Pfizer board member warns policymakers: “Natural immunity confers durable protection and we should start assimilating that into our policy discussion”
As you may recall, the latest study from Israel found that “having SARS-CoV-2 once confers much greater immunity than a vaccine.” The study, which was published on August 25, found that natural immune protection that develops after a SARS-CoV-2 infection offers considerably more of a shield against the Delta variant of the pandemic coronavirus than two doses of the Pfizer-BioNTech vaccine.
Almost a week later after the report came out, former Food and Drug Administration Commissioner Scott Gottlieb, who is a Pfizer board member, is now saying that “natural immunity confers durable protection” and also warning policymakers to “start assimilating that into our policy discussion.”
“The balance of the evidence demonstrates that natural immunity confers a durable protection,” Gottlieb said during an interview with CNBC Squawk Box, referring to the same Israeli study that found prior COVID-19 infection confers much more protection against the virus than any vaccine
Gottlieb also cautioned that we should “be careful about concluding that natural immunity is more robust.” CNBC Ross Sorkin also shared a clip of the interview in a Twitter post.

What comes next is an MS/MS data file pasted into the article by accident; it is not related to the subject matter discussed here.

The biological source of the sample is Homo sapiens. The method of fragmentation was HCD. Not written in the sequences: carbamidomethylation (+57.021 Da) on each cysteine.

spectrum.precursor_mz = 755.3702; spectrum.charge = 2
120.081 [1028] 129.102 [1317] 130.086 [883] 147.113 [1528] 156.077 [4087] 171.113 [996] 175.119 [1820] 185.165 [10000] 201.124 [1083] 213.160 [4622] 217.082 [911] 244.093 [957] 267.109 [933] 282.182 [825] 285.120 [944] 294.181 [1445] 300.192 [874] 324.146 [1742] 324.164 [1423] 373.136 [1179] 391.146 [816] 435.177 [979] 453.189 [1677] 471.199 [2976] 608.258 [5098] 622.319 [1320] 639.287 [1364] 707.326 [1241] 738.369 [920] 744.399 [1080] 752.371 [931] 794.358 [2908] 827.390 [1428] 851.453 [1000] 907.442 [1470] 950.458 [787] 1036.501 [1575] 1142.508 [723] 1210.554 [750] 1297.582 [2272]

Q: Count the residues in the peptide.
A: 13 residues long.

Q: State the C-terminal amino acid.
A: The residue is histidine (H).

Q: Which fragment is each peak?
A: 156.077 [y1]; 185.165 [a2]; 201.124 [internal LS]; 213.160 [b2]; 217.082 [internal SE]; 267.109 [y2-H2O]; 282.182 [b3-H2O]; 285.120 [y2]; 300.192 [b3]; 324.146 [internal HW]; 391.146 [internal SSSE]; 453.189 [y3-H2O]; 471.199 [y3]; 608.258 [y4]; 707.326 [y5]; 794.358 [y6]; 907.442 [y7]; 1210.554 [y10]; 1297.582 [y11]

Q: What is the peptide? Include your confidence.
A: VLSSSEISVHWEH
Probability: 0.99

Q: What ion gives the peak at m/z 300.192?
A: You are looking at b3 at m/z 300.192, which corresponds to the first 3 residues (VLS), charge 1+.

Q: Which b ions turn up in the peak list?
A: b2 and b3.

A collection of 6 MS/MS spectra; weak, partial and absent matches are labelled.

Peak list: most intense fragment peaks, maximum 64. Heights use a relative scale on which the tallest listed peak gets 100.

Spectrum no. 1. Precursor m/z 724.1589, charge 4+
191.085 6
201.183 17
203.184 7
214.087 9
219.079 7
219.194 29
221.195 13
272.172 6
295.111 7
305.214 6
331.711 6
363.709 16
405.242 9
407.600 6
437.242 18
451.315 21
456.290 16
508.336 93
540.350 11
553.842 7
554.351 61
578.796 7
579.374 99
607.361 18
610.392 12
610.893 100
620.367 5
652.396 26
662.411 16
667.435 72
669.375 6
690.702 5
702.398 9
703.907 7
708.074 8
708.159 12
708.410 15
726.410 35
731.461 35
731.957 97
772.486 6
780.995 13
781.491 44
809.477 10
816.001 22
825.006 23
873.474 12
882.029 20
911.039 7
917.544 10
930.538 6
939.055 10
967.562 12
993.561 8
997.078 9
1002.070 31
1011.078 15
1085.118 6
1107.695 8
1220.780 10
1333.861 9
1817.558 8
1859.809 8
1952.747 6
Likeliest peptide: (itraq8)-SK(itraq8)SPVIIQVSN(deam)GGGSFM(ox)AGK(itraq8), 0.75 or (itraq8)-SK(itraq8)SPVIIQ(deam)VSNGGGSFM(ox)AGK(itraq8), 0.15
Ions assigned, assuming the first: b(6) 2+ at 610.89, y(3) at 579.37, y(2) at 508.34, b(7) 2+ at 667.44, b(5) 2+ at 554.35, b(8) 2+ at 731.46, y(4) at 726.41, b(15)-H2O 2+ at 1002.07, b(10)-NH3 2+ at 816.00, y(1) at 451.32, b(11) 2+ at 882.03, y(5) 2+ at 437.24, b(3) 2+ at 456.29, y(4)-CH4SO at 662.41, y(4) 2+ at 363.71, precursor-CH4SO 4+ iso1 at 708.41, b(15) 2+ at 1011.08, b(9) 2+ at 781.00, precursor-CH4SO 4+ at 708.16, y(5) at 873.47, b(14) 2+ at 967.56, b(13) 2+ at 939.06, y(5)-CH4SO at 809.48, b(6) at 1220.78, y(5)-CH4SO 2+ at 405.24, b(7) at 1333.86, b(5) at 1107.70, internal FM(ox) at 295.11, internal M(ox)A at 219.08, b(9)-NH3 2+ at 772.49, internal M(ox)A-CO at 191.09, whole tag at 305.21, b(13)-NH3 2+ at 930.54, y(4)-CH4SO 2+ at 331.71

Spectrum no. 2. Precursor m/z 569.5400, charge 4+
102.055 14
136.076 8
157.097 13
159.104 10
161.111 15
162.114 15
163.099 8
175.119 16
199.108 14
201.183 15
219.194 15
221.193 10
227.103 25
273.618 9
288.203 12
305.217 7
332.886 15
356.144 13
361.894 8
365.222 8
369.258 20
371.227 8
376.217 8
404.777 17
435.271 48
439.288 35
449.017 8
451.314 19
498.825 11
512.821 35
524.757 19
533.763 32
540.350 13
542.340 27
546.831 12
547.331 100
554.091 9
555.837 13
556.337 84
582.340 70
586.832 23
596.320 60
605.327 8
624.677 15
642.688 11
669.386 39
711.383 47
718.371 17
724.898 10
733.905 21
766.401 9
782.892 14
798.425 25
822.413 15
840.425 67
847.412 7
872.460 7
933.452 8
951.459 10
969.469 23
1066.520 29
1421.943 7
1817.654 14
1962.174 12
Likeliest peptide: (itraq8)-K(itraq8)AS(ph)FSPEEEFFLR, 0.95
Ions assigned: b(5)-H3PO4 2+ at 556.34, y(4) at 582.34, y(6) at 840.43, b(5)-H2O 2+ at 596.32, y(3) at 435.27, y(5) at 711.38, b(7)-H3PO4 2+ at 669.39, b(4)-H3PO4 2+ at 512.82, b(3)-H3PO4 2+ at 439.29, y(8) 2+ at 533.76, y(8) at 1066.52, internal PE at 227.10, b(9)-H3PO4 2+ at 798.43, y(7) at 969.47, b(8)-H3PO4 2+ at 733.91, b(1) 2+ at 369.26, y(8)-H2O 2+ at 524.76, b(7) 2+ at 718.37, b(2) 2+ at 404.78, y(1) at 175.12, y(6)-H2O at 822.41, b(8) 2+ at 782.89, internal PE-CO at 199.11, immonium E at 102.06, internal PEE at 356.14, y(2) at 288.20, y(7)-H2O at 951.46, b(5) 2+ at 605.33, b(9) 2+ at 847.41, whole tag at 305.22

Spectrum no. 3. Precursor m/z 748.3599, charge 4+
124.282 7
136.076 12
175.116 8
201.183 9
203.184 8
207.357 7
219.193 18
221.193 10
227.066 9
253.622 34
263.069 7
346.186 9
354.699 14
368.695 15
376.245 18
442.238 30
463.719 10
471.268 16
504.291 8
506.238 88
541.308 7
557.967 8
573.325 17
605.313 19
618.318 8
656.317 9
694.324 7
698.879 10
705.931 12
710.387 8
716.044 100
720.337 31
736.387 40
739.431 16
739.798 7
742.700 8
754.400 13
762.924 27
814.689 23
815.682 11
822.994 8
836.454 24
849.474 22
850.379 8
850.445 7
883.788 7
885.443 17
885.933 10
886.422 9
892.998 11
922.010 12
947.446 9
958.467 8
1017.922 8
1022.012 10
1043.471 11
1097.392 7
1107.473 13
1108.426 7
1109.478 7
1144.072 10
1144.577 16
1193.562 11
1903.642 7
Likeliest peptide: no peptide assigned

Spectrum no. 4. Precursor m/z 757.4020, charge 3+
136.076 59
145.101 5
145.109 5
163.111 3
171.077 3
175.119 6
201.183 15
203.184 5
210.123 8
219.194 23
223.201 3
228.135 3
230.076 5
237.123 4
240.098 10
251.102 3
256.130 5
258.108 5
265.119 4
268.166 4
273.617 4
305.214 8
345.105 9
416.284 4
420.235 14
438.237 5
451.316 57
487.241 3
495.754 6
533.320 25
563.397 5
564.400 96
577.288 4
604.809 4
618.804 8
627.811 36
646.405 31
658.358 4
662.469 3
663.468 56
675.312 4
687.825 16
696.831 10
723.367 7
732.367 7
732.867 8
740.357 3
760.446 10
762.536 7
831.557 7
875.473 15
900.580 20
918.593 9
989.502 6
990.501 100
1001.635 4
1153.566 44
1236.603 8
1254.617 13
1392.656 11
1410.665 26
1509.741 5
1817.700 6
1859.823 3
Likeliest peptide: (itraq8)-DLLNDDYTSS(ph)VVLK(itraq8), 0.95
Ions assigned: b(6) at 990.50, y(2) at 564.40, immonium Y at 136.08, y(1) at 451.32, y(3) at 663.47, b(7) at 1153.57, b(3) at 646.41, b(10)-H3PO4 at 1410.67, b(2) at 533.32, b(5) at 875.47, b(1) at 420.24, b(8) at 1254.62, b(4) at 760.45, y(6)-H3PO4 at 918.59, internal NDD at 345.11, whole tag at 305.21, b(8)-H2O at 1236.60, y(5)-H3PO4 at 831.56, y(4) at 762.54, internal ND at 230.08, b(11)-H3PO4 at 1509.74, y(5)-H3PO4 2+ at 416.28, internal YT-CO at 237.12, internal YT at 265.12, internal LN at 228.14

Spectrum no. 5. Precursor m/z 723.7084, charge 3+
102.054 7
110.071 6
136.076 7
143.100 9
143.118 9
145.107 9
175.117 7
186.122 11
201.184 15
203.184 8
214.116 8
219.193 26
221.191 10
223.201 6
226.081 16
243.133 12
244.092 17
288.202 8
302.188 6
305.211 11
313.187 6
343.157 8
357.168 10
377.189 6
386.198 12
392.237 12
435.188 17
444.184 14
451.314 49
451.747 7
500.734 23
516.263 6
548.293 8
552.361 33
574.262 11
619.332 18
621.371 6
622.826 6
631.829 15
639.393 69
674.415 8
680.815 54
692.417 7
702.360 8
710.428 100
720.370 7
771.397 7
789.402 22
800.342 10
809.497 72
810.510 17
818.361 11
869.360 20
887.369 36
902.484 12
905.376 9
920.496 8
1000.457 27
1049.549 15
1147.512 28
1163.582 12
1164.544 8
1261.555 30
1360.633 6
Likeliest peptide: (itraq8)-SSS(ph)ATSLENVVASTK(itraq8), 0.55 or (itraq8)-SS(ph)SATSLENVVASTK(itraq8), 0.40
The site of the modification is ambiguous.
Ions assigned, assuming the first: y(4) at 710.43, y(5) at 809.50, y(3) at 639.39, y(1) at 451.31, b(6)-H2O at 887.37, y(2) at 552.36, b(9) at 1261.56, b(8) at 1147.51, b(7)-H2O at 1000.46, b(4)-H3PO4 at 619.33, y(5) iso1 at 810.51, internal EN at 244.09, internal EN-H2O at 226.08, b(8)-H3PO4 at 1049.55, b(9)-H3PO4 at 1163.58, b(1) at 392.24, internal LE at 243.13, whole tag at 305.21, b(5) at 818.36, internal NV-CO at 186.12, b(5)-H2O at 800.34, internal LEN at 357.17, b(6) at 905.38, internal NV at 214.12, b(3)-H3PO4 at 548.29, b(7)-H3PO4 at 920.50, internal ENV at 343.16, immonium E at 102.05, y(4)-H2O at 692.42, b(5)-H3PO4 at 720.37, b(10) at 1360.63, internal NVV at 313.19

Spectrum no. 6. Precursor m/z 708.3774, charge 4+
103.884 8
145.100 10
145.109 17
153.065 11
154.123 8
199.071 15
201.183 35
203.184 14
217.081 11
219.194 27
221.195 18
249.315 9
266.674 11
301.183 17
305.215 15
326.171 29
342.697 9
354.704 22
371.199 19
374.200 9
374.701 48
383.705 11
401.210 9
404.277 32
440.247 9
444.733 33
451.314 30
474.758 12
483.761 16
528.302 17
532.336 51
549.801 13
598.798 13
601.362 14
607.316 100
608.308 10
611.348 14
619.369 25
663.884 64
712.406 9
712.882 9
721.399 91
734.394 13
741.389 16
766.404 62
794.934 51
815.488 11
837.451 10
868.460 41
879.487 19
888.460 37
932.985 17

“The balance of the evidence demonstrates that natural immunity confers a durable protection,” says
@ScottGottliebMD. “We should start assimilating that into our policy discussions. I’d be careful about concluding that natural immunity is more robust.”
Below is a Twitter video of the interview.
"The balance of the evidence demonstrates that natural immunity confers a durable protection," says @ScottGottliebMD. "We should start assimilating that into our policy discussions. I'd be careful about concluding that natural immunity is more robust." pic.twitter.com/T44JqpRPos
— Squawk Box (@SquawkCNBC) August 30, 2021
Below is an excerpt from the Israeli study that should put an end to the debate over vaccines versus natural immunity.
“Although the results could suggest waning natural immunity against the Delta variant, those vaccinated are still at a 5.96-fold increased risk for breakthrough infection and at a 7.13-fold increased risk for symptomatic disease compared to those previously infected. SARS-CoV-2-naïve vaccinees were also at a greater risk for COVID-19-related-hospitalization compared to those who were previously infected. Individuals who were previously infected with SARS-CoV-2 seem to gain additional protection from a subsequent single-dose vaccine regimen.”